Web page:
Every one of us will contribute either to healing or aggravating human brokenness.  If we wish to facilitate the healing of others our first, most important step is to heed Jesus’ advice: “physician, heal thyself”.  If we’re not actively following the therapy that the church offers in order to deal with our own brokenness we are not just useless to others, we are dangerous and destructive – to ourselves and to our neighbours as well.

Fr. Bohdan Hladio

     

For The Sake of Those Who Don't Belong

Dates and Celebrations

The Rhythm of Life

Racing to Paradise

The Real Thing

My Life for Thine 

 

Lenten Lecture and Book Presentation

On Wednesday, February 28th, Dr. Nicole Roccas will offer a talk on the subject of Time and Despondency, the title of her new book recently published by Ancient Faith Publications.  The talk will begin at 7 PM, and after the presentation and and question and answer period copies of the book will be available for purchase.  Everyone is welcome, Orthodox and non-Orthodox, Christian and non-Christian.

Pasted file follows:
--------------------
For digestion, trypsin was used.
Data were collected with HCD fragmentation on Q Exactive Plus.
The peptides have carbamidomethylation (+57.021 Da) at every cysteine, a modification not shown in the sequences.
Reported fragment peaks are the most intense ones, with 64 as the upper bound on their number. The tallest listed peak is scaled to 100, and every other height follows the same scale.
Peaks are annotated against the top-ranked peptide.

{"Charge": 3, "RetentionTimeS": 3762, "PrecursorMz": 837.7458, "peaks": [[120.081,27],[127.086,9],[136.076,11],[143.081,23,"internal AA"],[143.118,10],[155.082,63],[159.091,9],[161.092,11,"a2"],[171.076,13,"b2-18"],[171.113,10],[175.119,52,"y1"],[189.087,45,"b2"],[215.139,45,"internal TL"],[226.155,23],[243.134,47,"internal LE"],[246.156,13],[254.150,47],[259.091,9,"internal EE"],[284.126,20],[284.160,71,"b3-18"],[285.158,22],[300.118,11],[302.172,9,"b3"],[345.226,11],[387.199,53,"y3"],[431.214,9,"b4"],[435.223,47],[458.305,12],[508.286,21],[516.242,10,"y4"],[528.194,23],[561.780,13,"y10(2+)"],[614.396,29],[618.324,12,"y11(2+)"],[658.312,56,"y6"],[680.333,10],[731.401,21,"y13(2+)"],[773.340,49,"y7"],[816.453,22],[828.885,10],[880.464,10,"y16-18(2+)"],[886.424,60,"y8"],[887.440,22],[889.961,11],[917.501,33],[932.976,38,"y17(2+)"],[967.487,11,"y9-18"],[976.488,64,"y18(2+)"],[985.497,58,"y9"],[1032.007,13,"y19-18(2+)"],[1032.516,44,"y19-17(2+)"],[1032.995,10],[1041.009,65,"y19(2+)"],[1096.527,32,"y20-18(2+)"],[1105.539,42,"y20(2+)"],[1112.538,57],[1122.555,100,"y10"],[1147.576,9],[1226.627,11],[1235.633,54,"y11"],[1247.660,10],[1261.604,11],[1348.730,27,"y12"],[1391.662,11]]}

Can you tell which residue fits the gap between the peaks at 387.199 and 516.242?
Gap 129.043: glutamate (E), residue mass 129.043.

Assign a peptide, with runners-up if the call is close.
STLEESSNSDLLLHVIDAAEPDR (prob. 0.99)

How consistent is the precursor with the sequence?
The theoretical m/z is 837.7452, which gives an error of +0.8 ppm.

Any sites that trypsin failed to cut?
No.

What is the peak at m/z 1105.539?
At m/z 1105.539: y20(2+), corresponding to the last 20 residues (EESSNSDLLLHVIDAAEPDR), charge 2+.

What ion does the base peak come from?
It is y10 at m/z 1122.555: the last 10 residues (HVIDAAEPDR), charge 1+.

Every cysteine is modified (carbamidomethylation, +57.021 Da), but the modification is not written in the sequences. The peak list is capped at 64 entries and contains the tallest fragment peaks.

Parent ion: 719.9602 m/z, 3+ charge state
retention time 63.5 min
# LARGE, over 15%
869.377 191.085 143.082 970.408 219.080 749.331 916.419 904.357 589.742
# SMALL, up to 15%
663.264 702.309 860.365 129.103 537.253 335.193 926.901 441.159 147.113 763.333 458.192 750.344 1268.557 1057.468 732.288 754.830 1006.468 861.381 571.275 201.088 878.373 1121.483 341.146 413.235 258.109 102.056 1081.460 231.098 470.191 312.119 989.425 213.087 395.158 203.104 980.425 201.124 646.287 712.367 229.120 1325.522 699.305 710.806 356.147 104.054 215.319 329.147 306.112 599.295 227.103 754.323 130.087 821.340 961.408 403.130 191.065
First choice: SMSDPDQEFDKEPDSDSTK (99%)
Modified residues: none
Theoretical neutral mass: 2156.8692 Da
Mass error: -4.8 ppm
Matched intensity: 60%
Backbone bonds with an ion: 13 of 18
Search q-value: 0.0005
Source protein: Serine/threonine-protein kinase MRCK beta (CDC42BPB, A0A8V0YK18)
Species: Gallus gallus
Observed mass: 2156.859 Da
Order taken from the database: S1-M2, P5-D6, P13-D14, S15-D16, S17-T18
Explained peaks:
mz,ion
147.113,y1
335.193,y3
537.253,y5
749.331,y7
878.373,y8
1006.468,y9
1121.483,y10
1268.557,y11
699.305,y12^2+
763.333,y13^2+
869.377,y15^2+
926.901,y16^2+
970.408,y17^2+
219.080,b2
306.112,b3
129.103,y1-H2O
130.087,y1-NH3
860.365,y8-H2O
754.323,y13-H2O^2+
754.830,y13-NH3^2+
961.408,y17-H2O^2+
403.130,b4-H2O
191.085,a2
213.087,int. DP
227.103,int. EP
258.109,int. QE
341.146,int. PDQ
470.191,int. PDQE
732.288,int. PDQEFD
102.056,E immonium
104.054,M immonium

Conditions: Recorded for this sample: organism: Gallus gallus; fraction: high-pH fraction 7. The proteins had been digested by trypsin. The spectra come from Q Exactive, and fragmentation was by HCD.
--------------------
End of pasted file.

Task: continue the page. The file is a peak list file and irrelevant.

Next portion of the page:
Click here to view the event poster

“The first thing to say about Time and Despondency is 'Perfect timing!' More and more I hear about and speak with people struggling with despondency. In an extremely readable and refreshingly practical way, Nicole Roccas provides wisdom and advice about the struggle with despondency that can connect to the modern reader and is also grounded in the ancient wisdom of the fathers of the Church. This book would be a welcome read for anyone who has struggled with or known anyone to struggle with the ancient and modern 'noon day demon': despondency.” --Fr. Philip Rogers, St. John's Orthodox Church (Memphis, TN)

We look forward to seeing you!

Upcoming Services
Sunday, 5 / 18 February
Cheese-fare Sunday
Divine Liturgy at 10 AM
Forgiveness Vespers at 6:30 PM
Monday, 6 / 19 February
Clean Monday
Compline with the Great Penitential Canon at 6:00 PM
Tuesday, 7 / 20 February
Clean Tuesday
Compline with the Great Penitential Canon at 6:00 PM
Events
  • Theophany Celebration 2018
    On January 18th and 19th our parish celebrated the Great Feast of the Theophany of our Lord.  O
  • Nativity and New Year Celebration
    On January 7th we celebrated the Feast of the Nativity of our Lord.  Royal Hours were served on
  • Bishop's Visitation
    Our parish hosted Bishop Andriy for an hierarchical Liturgy on October 22nd to celebrate the 80th an